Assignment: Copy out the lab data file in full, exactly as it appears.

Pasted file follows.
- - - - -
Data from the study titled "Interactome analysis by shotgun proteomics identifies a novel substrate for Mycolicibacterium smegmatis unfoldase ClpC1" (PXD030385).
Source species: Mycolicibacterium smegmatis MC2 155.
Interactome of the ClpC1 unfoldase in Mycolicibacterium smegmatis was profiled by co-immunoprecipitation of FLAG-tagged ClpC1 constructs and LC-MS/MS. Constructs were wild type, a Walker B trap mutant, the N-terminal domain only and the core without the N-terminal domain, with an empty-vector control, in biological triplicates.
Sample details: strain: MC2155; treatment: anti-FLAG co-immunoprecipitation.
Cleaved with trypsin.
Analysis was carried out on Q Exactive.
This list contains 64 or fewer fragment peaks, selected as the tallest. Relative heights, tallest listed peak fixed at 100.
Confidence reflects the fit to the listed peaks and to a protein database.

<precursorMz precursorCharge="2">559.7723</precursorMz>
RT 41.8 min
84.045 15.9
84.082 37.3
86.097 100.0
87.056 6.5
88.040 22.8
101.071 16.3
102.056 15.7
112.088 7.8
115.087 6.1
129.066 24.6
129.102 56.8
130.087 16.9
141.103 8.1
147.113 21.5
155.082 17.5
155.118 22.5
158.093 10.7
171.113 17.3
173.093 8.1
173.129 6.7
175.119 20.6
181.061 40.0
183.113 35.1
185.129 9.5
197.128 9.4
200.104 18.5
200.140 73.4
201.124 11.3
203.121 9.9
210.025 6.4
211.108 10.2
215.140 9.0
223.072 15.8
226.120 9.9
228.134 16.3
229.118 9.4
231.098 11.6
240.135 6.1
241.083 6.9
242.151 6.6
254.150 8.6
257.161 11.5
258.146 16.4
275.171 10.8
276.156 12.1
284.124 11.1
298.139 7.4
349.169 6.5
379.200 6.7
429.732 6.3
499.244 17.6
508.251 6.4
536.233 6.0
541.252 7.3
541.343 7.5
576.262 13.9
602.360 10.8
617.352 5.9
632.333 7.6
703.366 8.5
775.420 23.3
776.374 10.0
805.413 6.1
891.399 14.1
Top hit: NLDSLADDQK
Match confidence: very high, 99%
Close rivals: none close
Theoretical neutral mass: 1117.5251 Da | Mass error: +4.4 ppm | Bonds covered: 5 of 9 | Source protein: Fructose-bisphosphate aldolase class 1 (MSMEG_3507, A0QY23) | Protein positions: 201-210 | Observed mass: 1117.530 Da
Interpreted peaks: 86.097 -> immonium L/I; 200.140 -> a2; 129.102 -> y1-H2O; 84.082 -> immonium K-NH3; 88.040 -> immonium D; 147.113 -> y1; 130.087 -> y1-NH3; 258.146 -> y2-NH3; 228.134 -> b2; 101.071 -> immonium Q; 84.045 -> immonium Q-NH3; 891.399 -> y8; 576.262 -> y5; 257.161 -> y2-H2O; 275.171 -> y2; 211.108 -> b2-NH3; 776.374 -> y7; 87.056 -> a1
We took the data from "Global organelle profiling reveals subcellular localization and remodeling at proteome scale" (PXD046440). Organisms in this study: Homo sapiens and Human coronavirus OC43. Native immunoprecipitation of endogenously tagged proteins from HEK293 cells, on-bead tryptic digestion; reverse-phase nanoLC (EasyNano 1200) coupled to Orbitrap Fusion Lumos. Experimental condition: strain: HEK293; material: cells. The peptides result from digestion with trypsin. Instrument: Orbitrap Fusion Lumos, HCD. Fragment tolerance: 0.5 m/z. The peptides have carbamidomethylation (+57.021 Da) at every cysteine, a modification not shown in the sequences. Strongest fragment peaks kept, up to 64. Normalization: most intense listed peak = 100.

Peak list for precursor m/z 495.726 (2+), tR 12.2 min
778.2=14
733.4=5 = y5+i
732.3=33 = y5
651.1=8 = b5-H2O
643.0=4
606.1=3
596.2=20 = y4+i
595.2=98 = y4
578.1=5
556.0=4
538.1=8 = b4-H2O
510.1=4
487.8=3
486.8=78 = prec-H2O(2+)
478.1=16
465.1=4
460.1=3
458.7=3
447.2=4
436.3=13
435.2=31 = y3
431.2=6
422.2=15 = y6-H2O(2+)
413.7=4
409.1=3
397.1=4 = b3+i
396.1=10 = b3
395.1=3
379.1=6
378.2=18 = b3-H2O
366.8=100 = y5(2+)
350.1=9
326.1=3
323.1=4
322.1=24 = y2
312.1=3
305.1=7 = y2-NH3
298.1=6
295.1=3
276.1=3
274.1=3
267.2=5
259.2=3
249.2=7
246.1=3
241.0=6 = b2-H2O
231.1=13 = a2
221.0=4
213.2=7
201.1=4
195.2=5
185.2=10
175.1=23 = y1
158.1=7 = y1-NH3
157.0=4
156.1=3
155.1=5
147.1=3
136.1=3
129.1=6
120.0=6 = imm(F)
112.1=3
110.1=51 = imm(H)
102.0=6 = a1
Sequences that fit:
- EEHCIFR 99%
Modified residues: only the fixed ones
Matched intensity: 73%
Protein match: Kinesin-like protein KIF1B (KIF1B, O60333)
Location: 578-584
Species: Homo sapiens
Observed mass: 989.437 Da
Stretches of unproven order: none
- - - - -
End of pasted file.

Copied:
Data from the study titled "Interactome analysis by shotgun proteomics identifies a novel substrate for Mycolicibacterium smegmatis unfoldase ClpC1" (PXD030385).
Source species: Mycolicibacterium smegmatis MC2 155.
Interactome of the ClpC1 unfoldase in Mycolicibacterium smegmatis was profiled by co-immunoprecipitation of FLAG-tagged ClpC1 constructs and LC-MS/MS. Constructs were wild type, a Walker B trap mutant, the N-terminal domain only and the core without the N-terminal domain, with an empty-vector control, in biological triplicates.
Sample details: strain: MC2155; treatment: anti-FLAG co-immunoprecipitation.
Cleaved with trypsin.
Analysis was carried out on Q Exactive.
This list contains 64 or fewer fragment peaks, selected as the tallest. Relative heights, tallest listed peak fixed at 100.
Confidence reflects the fit to the listed peaks and to a protein database.

<precursorMz precursorCharge="2">559.7723</precursorMz>
RT 41.8 min
84.045 15.9
84.082 37.3
86.097 100.0
87.056 6.5
88.040 22.8
101.071 16.3
102.056 15.7
112.088 7.8
115.087 6.1
129.066 24.6
129.102 56.8
130.087 16.9
141.103 8.1
147.113 21.5
155.082 17.5
155.118 22.5
158.093 10.7
171.113 17.3
173.093 8.1
173.129 6.7
175.119 20.6
181.061 40.0
183.113 35.1
185.129 9.5
197.128 9.4
200.104 18.5
200.140 73.4
201.124 11.3
203.121 9.9
210.025 6.4
211.108 10.2
215.140 9.0
223.072 15.8
226.120 9.9
228.134 16.3
229.118 9.4
231.098 11.6
240.135 6.1
241.083 6.9
242.151 6.6
254.150 8.6
257.161 11.5
258.146 16.4
275.171 10.8
276.156 12.1
284.124 11.1
298.139 7.4
349.169 6.5
379.200 6.7
429.732 6.3
499.244 17.6
508.251 6.4
536.233 6.0
541.252 7.3
541.343 7.5
576.262 13.9
602.360 10.8
617.352 5.9
632.333 7.6
703.366 8.5
775.420 23.3
776.374 10.0
805.413 6.1
891.399 14.1
Top hit: NLDSLADDQK
Match confidence: very high, 99%
Close rivals: none close
Theoretical neutral mass: 1117.5251 Da | Mass error: +4.4 ppm | Bonds covered: 5 of 9 | Source protein: Fructose-bisphosphate aldolase class 1 (MSMEG_3507, A0QY23) | Protein positions: 201-210 | Observed mass: 1117.530 Da
Interpreted peaks: 86.097 -> immonium L/I; 200.140 -> a2; 129.102 -> y1-H2O; 84.082 -> immonium K-NH3; 88.040 -> immonium D; 147.113 -> y1; 130.087 -> y1-NH3; 258.146 -> y2-NH3; 228.134 -> b2; 101.071 -> immonium Q; 84.045 -> immonium Q-NH3; 891.399 -> y8; 576.262 -> y5; 257.161 -> y2-H2O; 275.171 -> y2; 211.108 -> b2-NH3; 776.374 -> y7; 87.056 -> a1
We took the data from "Global organelle profiling reveals subcellular localization and remodeling at proteome scale" (PXD046440). Organisms in this study: Homo sapiens and Human coronavirus OC43. Native immunoprecipitation of endogenously tagged proteins from HEK293 cells, on-bead tryptic digestion; reverse-phase nanoLC (EasyNano 1200) coupled to Orbitrap Fusion Lumos. Experimental condition: strain: HEK293; material: cells. The peptides result from digestion with trypsin. Instrument: Orbitrap Fusion Lumos, HCD. Fragment tolerance: 0.5 m/z. The peptides have carbamidomethylation (+57.021 Da) at every cysteine, a modification not shown in the sequences. Strongest fragment peaks kept, up to 64. Normalization: most intense listed peak = 100.

Peak list for precursor m/z 495.726 (2+), tR 12.2 min
778.2=14
733.4=5 = y5+i
732.3=33 = y5
651.1=8 = b5-H2O
643.0=4
606.1=3
596.2=20 = y4+i
595.2=98 = y4
578.1=5
556.0=4
538.1=8 = b4-H2O
510.1=4
487.8=3
486.8=78 = prec-H2O(2+)
478.1=16
465.1=4
460.1=3
458.7=3
447.2=4
436.3=13
435.2=31 = y3
431.2=6
422.2=15 = y6-H2O(2+)
413.7=4
409.1=3
397.1=4 = b3+i
396.1=10 = b3
395.1=3
379.1=6
378.2=18 = b3-H2O
366.8=100 = y5(2+)
350.1=9
326.1=3
323.1=4
322.1=24 = y2
312.1=3
305.1=7 = y2-NH3
298.1=6
295.1=3
276.1=3
274.1=3
267.2=5
259.2=3
249.2=7
246.1=3
241.0=6 = b2-H2O
231.1=13 = a2
221.0=4
213.2=7
201.1=4
195.2=5
185.2=10
175.1=23 = y1
158.1=7 = y1-NH3
157.0=4
156.1=3
155.1=5
147.1=3
136.1=3
129.1=6
120.0=6 = imm(F)
112.1=3
110.1=51 = imm(H)
102.0=6 = a1
Sequences that fit:
- EEHCIFR 99%
Modified residues: only the fixed ones
Matched intensity: 73%
Protein match: Kinesin-like protein KIF1B (KIF1B, O60333)
Location: 578-584
Species: Homo sapiens
Observed mass: 989.437 Da
Stretches of unproven order: none